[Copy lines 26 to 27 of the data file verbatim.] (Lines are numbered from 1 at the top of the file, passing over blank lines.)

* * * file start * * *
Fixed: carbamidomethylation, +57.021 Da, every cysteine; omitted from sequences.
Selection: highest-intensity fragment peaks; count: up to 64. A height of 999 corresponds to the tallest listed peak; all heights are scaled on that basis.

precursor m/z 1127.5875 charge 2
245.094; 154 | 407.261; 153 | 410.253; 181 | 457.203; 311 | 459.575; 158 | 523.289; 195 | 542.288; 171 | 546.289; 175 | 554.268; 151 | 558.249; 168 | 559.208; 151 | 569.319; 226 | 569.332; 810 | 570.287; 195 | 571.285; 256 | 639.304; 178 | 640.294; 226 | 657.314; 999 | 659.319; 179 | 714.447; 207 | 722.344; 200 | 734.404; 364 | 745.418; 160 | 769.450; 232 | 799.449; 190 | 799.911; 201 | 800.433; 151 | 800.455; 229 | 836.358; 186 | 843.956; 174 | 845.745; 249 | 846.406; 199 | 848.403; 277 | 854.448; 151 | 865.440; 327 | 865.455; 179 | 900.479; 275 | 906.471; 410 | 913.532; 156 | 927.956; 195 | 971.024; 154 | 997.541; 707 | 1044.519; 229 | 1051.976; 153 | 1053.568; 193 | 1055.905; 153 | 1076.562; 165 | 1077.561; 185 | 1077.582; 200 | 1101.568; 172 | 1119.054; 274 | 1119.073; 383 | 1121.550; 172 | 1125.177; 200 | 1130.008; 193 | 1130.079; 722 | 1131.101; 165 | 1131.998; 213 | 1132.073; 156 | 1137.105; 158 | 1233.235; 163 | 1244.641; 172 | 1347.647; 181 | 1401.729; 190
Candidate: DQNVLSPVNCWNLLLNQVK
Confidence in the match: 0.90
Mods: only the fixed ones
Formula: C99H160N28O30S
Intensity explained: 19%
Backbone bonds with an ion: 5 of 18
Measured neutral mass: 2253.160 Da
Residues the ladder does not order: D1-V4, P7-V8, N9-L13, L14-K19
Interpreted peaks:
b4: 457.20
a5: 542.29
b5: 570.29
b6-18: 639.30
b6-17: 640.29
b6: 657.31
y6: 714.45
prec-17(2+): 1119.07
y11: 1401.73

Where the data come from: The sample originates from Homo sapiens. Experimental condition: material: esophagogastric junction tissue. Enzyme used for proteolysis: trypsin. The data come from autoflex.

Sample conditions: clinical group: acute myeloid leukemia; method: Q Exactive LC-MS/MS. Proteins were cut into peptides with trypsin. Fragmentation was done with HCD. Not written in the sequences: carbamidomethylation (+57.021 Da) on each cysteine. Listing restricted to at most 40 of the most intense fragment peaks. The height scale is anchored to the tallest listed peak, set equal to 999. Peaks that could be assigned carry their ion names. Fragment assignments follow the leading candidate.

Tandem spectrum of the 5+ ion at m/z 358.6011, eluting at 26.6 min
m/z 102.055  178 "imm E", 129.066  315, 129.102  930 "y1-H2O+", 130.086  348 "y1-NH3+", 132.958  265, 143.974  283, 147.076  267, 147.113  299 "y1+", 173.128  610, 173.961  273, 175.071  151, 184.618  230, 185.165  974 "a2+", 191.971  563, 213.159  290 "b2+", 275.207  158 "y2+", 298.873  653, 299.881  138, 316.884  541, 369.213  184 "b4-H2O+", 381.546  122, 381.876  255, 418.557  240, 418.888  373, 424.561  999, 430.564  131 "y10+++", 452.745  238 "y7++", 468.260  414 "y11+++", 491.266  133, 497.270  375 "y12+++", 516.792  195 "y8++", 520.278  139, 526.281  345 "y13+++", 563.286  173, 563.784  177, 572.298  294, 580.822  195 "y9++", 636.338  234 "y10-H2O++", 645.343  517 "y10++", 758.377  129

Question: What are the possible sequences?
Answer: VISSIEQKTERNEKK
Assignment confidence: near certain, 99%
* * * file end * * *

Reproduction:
m/z 102.055  178 "imm E", 129.066  315, 129.102  930 "y1-H2O+", 130.086  348 "y1-NH3+", 132.958  265, 143.974  283, 147.076  267, 147.113  299 "y1+", 173.128  610, 173.961  273, 175.071  151, 184.618  230, 185.165  974 "a2+", 191.971  563, 213.159  290 "b2+", 275.207  158 "y2+", 298.873  653, 299.881  138, 316.884  541, 369.213  184 "b4-H2O+", 381.546  122, 381.876  255, 418.557  240, 418.888  373, 424.561  999, 430.564  131 "y10+++", 452.745  238 "y7++", 468.260  414 "y11+++", 491.266  133, 497.270  375 "y12+++", 516.792  195 "y8++", 520.278  139, 526.281  345 "y13+++", 563.286  173, 563.784  177, 572.298  294, 580.822  195 "y9++", 636.338  234 "y10-H2O++", 645.343  517 "y10++", 758.377  129

Question: What are the possible sequences?